Cover Story

How Obama Changed the Relationship Between Washington, the States and the Cities

BY Daniel C. Vock

States haven’t been the willing political partners President Obama once hoped they would be. He’s found some ways to work around that.


LGBT Battle Underscores the Powerlessness of Being Governor in North Carolina

The real power lies with the state’s increasingly conservative legislature, which may be hurting Gov. Pat McCrory’s chances of re-election in November. BY Alan Greenblatt

Who’s an Employee? The Uber-Important Question of Today’s Economy

Sharing economy companies like Uber and Lyft claim that the people who work for them are “independent contractors,” thus ineligible for most employee benefits. That argument may prove difficult to sustain. BY J.B. Wogan

Streetcars: If You Build It, Will They Come?

Slow to build and expensive to operate, streetcars could be the most maligned mode of transportation in America. Still, cities keep building them. BY Daniel C. Vock

Sweat the Small Stuff

At Denver’s innovative Peak Academy management program, there’s a big focus on celebrating small-scale wins. BY Brian Elms With J.B. Wogan



Why States’ Tax-Cut Fever Has Subsided

After watching tax-slashing states struggle financially, some governors and legislators have stopped calling for cuts. But that doesn’t mean they won’t start again. BY Alan Greenblatt
Management & Labor

Why Mixing Business With Politics Is Becoming More Popular

Taking a stance can not only benefit a cause but also a company. BY Alan Greenblatt

A School Construction Mess Proves Money Doesn’t Solve Everything

Despite $1 billion worth of investment, San Diego’s school buildings are still in disrepair. BY Alan Greenblatt
Public Safety & Justice

The Death Penalty’s New Skeptics

In states across the country, conservatives are starting to question the cost and legality of capital punishment. BY Alan Greenblatt



Why Affordable Housing Is Hard to Build

There are lots of ideas out there. None of them are working very well. BY Alan Ehrenhalt
Potomac Chronicle

Lobbyists Leave Capitol Hill for the States

Money that lobbyists once spent in Washington is being redeployed to fight battles in state capitals. BY Donald F. Kettl

Uncontested Legislative Races Are Becoming More Common

Some say political parties are missing opportunities to boost their numbers. But others argue quality is more important than quantity. BY Alan Greenblatt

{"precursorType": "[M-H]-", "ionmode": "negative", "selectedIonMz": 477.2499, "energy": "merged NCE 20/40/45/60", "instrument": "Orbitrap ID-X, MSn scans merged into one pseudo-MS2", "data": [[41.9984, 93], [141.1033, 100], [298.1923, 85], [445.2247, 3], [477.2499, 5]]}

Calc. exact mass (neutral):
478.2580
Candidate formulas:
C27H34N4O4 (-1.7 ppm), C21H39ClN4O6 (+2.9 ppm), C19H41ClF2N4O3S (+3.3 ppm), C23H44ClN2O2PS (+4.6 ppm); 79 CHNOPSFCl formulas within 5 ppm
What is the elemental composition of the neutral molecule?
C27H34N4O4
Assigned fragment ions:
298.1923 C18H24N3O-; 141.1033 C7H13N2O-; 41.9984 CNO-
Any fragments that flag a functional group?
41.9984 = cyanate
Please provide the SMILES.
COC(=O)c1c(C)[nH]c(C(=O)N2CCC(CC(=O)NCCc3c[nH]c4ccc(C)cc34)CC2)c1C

Public Safety & Justice

How Jails Are Violating the Law

Most corrections facilities detain mentally ill people instead of providing them with timely care. BY Mattie Quinn
Infrastructure & Environment

Simulating a World Without Climate Change

A new tool could help cities test whether (and how much) specific energy policies can slow global warming. BY Elizabeth Daigneau
Economic Engines

Immigration and Income Inequality

Are mayors' open-door policies for illegal immigrants hurting their efforts to raise wages? BY Alex Marshall
Urban Notebook

The Urbanization of the 'Burbs

Regardless of where they live, urban amenities are no longer a bonus but a requirement for many millennials. BY William Fulton



The Regional Job Credentials Gap

More and more employers are demanding college degrees -- but not all are created equal. BY Mike Maciag
Smart Management

The Tricky Trend That’s Blurring Budget Transparency

Governments’ increasing reliance on special funds can put them in financial and legal trouble. BY KATHERINE BARRETT & RICHARD GREENE
Better Government

A Mayor's Real Job

Running a city is mostly about building community -- and that's never easy. BY Mark Funkhouser
Tech Talk

Dot-Govs Get a Much-Needed Facelift

Several big cities are decluttering and redesigning their government websites to make them easier to use. BY Tod Newcombe
Public Money

3 Ways to Take P3s to the Next Level

"Blended" models have the potential to bridge some big gaps in infrastructure finance. BY Justin Marlowe
Infrastructure & Environment

Introducing the World’s “New” Longest Floating Bridge

The titleholder has been replaced -- by itself. BY Elizabeth Daigneau